WASHINGTON — Apprehensive about the Chinese aggressive military buildup, top U.S. lawmakers cutting across party lines are pushing for building a strong defense relationship with India.
The senators during a Congressional hearing endorsed a move by the Obama Administration to help modernize Indian military including the ambitious defense technology and trade initiative.
“As the world’s two largest democracies, it is essentially that Washington and Delhi stand together to uphold democratic values, principles and norms in the Indo-Pacific, particularly as China seeks to gain greater influence in the region,” Senator Bob Corker, chairman of the powerful Senate Foreign Relations Committee, said during the hearing.
“The nature and scope of the U.S.-India relationship has changed significantly over the past couple of decades, and the political, economic and strategic cooperation between the United States and India is at an all-time high,” he said.
“There is considerable potential to further strengthen many aspects of our relationship. For example, I’m encouraged by efforts to expand U.S.-India defense and security co-operations specifically in the maritime sphere,” Corker said.
India and the U.S. have a lot in common, asserted Senator Ben Cardin, Ranking Member of the Senate Foreign Relations Committee.
“The South China Sea and China’s activities on maritime security dictate that the United States and India work at a closer defense cooperative arrangement to make sure that we maintain the commerce of the seas and the openness of the shipping lanes,” said Cardin.
“We also need to deal with counter-terrorism. We still recall the tragic terrorist episode in Mumbai in 2008. Three of my constituents from Maryland were killed during that attack, and that’s still fresh in the minds of the people of India,” he said.
“So I think strengthening our ties on counter-terrorism, working towards a further cooperation from South Asia, is an important part of the growing relationship between our two countries,” said Cardin who, during the hearing, was quite vocal on expressing concern over human rights situation in India.
Former Republican presidential candidate Marco Rubio said he oftentimes heard the role of India’s future discussed as a sort of counterbalance to China.
“I think it should be much more than that. Obviously there’s an element of that, but I think India in and of itself is a nation with incredible potential, and there’s incredible potential in our bilateral relationship,” he said.
“So, my questions about military exchanges are not towards the desire to use viewing India as some sort of surrogate counterbalance to China in the region, but rather one that recognizes what I think is their potential, and ultimately their rightful role in South Asia and across the world,” Rubio said.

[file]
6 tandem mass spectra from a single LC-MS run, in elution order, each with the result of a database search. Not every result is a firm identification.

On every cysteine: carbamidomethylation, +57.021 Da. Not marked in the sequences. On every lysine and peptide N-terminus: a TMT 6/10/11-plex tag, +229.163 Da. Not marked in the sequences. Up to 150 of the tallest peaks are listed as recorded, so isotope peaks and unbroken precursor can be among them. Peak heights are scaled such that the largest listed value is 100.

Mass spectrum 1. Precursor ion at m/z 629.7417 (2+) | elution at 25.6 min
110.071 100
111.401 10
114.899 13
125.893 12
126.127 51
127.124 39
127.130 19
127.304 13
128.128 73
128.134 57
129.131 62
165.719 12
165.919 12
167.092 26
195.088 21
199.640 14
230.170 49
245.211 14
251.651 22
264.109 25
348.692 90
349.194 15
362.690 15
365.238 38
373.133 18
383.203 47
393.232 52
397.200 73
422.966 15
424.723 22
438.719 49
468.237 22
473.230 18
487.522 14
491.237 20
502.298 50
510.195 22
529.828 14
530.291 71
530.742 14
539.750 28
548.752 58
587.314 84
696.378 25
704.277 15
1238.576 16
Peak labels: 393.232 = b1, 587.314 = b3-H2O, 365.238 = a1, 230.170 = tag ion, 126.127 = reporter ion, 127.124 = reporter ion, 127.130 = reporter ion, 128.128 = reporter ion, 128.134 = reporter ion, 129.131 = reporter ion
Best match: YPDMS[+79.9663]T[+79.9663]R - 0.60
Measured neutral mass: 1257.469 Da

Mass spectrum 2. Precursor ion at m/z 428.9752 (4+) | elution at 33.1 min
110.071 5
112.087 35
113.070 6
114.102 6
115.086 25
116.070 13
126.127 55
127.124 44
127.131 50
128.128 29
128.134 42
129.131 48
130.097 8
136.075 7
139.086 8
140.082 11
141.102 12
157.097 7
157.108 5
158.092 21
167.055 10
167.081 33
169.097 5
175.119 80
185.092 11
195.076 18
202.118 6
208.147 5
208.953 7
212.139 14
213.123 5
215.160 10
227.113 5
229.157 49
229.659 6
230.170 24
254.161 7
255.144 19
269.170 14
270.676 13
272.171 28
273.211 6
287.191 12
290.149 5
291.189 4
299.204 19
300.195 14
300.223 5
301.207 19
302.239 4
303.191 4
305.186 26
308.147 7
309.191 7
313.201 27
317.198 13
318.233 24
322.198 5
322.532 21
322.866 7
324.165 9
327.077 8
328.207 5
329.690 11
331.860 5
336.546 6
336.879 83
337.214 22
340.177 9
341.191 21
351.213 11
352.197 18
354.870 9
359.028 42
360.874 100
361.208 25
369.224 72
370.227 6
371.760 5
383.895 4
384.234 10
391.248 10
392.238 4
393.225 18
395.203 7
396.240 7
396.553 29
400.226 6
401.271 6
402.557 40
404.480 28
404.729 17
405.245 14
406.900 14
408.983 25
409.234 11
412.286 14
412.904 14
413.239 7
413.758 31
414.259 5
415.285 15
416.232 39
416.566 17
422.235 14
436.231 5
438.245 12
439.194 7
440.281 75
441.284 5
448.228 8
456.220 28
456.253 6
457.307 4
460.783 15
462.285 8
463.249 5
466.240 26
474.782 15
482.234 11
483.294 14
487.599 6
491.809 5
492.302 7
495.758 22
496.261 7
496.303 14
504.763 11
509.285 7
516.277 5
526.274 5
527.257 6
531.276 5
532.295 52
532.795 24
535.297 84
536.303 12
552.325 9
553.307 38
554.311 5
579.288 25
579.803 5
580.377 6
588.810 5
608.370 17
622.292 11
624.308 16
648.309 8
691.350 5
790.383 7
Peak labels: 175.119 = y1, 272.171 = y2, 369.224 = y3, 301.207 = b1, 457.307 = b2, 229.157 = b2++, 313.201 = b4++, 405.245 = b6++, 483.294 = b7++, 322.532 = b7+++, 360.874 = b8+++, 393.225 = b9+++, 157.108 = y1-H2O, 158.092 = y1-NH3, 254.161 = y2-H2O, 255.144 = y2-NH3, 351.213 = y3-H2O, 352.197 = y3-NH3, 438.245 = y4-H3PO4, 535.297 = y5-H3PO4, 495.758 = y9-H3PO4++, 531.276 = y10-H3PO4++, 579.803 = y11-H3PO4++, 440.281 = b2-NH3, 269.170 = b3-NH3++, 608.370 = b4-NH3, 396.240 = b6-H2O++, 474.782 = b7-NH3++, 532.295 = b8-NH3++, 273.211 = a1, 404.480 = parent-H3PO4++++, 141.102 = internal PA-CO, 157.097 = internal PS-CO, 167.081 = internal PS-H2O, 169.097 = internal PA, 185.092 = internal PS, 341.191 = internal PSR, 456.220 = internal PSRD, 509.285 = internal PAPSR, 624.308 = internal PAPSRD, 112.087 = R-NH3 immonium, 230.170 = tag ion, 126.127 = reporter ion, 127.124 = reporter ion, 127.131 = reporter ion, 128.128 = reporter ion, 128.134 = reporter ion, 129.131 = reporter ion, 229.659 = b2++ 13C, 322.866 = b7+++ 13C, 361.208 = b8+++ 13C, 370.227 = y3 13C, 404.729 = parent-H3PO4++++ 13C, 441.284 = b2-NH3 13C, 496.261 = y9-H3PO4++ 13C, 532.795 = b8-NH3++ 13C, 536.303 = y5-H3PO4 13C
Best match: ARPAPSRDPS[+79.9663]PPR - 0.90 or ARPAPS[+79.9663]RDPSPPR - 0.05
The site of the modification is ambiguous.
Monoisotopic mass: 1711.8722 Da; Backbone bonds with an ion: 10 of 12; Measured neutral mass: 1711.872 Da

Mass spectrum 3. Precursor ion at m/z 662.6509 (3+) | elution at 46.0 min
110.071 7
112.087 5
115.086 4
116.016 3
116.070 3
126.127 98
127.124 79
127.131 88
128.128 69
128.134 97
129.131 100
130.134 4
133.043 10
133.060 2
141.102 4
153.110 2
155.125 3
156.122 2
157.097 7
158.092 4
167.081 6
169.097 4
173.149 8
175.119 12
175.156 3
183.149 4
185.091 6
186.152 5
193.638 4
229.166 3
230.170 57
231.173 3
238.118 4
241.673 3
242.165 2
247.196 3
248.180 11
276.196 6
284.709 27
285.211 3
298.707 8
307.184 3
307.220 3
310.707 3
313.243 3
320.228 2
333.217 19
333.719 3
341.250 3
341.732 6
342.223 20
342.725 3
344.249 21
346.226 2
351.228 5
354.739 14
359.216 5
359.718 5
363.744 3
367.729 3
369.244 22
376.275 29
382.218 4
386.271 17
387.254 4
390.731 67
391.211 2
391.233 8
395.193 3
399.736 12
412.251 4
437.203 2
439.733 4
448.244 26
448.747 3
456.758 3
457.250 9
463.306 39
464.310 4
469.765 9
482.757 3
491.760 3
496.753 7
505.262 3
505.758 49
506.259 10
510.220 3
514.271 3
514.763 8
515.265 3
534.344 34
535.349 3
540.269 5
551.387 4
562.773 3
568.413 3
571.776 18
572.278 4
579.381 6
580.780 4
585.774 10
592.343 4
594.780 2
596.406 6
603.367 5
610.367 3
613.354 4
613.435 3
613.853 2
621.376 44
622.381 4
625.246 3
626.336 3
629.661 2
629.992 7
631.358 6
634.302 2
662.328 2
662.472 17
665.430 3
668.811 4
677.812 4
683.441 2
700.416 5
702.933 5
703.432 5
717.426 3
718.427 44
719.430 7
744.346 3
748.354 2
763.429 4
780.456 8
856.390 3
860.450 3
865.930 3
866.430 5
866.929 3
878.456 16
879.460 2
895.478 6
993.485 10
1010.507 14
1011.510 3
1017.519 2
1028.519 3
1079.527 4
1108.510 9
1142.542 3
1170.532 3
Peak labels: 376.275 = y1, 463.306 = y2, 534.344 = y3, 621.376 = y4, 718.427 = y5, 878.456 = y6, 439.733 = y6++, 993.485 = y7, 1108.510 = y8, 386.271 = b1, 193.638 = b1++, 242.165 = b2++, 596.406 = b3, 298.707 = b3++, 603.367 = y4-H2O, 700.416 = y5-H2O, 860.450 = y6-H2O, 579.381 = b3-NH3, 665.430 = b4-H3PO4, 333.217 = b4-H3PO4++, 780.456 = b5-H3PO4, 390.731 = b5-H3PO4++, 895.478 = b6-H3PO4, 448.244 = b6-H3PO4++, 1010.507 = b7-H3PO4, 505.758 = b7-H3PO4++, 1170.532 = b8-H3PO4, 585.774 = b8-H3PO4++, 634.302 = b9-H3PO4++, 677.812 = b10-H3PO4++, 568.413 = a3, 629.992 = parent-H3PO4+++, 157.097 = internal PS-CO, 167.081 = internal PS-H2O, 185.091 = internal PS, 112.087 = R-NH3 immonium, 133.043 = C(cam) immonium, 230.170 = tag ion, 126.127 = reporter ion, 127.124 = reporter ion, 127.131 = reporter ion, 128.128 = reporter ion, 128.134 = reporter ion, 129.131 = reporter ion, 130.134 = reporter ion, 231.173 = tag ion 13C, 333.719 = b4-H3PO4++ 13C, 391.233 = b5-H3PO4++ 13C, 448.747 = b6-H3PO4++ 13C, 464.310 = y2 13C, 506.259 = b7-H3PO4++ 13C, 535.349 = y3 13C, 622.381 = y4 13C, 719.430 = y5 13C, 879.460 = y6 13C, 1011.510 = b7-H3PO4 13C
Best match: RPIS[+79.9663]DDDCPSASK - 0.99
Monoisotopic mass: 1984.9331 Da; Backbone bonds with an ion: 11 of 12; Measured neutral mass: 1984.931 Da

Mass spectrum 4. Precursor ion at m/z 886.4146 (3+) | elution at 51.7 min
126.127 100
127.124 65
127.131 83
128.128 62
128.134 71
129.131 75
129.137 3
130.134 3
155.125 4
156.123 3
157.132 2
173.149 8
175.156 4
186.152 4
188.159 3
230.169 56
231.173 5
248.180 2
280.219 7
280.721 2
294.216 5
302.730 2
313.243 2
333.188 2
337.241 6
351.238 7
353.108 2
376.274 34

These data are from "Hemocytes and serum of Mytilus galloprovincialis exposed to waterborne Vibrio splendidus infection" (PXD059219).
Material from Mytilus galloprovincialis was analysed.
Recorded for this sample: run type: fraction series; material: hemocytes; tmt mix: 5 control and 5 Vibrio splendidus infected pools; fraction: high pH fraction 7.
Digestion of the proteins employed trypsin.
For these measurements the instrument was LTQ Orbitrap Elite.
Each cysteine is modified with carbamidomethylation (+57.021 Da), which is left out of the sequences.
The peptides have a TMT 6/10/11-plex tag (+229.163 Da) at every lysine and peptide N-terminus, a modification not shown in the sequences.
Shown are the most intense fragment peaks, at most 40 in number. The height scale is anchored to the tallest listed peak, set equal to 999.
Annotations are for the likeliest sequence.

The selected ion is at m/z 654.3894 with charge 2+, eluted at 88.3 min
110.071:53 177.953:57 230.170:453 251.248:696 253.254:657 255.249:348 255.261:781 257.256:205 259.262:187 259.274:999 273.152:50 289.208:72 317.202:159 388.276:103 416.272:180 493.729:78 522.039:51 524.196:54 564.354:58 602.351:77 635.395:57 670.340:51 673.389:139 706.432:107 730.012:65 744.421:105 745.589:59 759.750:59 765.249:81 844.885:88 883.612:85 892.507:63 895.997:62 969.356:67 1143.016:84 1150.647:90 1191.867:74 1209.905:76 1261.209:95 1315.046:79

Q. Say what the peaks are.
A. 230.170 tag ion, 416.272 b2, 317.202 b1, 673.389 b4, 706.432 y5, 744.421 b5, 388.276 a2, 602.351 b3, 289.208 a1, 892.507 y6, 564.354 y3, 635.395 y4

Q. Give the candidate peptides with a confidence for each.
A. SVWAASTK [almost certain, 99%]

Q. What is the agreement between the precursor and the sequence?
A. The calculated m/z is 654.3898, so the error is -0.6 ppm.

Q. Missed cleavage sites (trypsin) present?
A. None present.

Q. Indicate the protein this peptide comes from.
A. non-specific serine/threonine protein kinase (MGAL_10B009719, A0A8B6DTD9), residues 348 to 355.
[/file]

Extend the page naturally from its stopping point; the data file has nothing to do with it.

Senator Tim Kaine of Virginia said he is heartened by the ongoing work that’s being done in the defense sector.
Referring to his visit to India in October 2014 wherein he went to the Mazgaon Docks in Mumbai to see India’s ship building industry, he said he has encouraged the defense ministry to send a delegation here.
“And I think that has happened, maybe last summer. And then, there’s ongoing work in these various defense spaces. (Defense) Secretary (Ashton) Carter has been really good about it,” he said.
“It’s good that as we think about that part of the world even we’re changing our vocabulary to reflect the fact that the relationship with India is of growing strategic importance. I believe that it is. And I just want to encourage that we continue in that way,” he said.
AP adds: Earlier, U.S. lawmakers said May 24 they are encouraged by growing defense cooperation with India but remain concerned about religious intolerance and slavery in the South Asian nation ahead of a visit by its prime minister.
The Senate Foreign Relations Committee examined ties between the world’s two largest democracies in advance of Prime Minister Narendra Modi’s address to Congress.
There is strong support among U.S. lawmakers for deeper relations with India, but plenty of grumbles about limited progress in boosting trade and investment and New Delhi’s reluctance to accept U.S. scrutiny of its human rights record.
Some in Congress also expressed unease about India’s ties with Iran after Modi just visited Tehran and India agreed to invest $500 million to develop a strategic port in Iran.
Corker complained about high tariffs and red tape hindering U.S. access to the Indian market. He also expressed incredulity that about half of the estimated 27 million people in slavery in the world reside in India.
“How does a country like this have 12 to 14 million slaves in the year 2016. How does that happen?” Corker said.
Assistant Secretary of State Nisha Biswal, the top U.S. diplomat for South Asia, said that bilateral relations have “never been stronger” but said both sides recognize “there is much more to be done.”
On slavery, the Indian American official said there’s increasing awareness and commitment in India to address the matter, and the U.S. ambassador on combating human trafficking had been allowed to visit the country for the first time and had “useful and constructive discussions.”
Biswal said some human trafficking rings have been broken up, but India needs to “advance the rule of law across all aspects of its society to insure that these kinds of conditions don’t exist, and this kind of trafficking does not exist.”
Kaine raised India’s refusing visas in March to the U.S. Commission on International Religious Freedom, which issues an annual, global report. India’s position is that the commission, which provides policy advice to Congress and the U.S. executive, does not have the legal standing to pass judgment on conditions in the country.
Modi is due to meet President Barack Obama at the White House on June 7, and then address a joint session of Congress the next day.